Revisiting legacy myUMBC session management

Now that we’ve entered the brave new world of SSN remediation, it’s time to think about taking another step with myUMBC: We should stop using HP-ID as the primary key for legacy session management, and use UMBC Campus ID instead. Here’s why…

All of our web proxy channels which use the old portal as a back end, rely on the legacy code for session management and authentication. These channels, by design, often contain content above and beyond stuff that involves SIS. However, they rely on the SIS database, and the presence of an HP-ID, to work. Only a subset of people at UMBC have HP-IDs (at last count, there were 280,645 people in our directory, of which 274,244 had HP-IDs). People without HP-IDs have issues rendering these channels and taking full advantage of the portal. To get around this, I generate “bogus” HP-IDs for these folks to use as a primary key in the session management table. That makes things “sort of” work for them, but there are still problems — for one, the link ACL stuff in the legacy portal doesn’t fully work because it does LDAP queries against the HP-ID.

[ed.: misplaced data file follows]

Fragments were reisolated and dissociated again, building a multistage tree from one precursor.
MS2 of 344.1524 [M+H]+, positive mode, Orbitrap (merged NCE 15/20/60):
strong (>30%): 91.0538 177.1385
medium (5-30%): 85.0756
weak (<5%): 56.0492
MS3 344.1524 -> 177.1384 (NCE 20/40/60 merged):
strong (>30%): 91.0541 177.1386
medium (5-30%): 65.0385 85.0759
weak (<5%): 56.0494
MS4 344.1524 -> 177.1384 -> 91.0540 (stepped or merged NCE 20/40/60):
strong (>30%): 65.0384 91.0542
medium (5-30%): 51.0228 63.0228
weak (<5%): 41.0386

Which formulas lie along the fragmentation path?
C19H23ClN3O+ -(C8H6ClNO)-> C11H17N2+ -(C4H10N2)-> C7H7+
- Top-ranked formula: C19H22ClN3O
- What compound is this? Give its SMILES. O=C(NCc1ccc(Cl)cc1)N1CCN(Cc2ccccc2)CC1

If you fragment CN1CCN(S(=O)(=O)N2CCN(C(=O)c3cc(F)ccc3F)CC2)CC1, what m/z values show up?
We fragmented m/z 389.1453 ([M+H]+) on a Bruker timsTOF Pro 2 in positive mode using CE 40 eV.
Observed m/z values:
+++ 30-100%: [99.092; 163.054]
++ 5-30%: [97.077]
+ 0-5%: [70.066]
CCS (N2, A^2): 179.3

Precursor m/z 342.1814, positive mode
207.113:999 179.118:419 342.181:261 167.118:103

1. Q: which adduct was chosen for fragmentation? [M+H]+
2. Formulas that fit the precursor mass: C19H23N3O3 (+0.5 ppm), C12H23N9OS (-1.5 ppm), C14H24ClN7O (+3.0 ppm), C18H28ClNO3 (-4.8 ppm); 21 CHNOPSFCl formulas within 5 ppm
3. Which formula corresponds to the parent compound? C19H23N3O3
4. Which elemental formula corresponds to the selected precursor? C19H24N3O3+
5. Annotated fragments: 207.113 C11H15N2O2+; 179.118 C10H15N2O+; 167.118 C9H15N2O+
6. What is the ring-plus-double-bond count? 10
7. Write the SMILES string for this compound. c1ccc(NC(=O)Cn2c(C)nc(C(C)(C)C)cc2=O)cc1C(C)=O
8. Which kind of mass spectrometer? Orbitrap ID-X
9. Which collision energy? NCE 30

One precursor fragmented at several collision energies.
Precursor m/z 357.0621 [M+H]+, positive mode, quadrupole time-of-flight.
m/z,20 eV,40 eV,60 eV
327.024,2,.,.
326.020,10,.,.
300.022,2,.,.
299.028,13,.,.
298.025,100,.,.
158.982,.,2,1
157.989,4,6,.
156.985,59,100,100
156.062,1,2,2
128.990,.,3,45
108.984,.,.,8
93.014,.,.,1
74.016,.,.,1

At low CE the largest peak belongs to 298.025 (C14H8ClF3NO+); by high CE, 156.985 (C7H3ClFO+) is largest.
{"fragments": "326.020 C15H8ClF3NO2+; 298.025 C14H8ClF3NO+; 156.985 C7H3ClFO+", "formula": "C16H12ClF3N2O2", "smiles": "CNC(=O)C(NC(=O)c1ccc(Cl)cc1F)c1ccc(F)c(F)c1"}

How do we address this? Well, the ultimate answer is to stop using HP-IDs as the primary key, and switch to campus IDs. On the surface, this seems easy. However, it’s actually a huge can of worms, because of sloppy development in the past. Rather than doing any code-sharing back then, our developers all wrote (or cut-and-pasted) their own code to manipulate the session table. As a result, we have 5,000 (slight exaggeration) apps that will each need to be updated to the new scheme. We’re paying now for cutting corners then.

I guess I should look at this as an opportunity to clean up some of this old code and get all the apps using a single library. But, that takes time, which means that this won’t be happening right away. In the meantime, I guess we’ll continue to limp along and deal with the no-HP-ID users as best we can.

Advertisements

Leave a Reply

Fill in your details below or click an icon to log in:

WordPress.com Logo

You are commenting using your WordPress.com account. Log Out / Change )

Twitter picture

You are commenting using your Twitter account. Log Out / Change )

Facebook photo

You are commenting using your Facebook account. Log Out / Change )

Google+ photo

You are commenting using your Google+ account. Log Out / Change )

Connecting to %s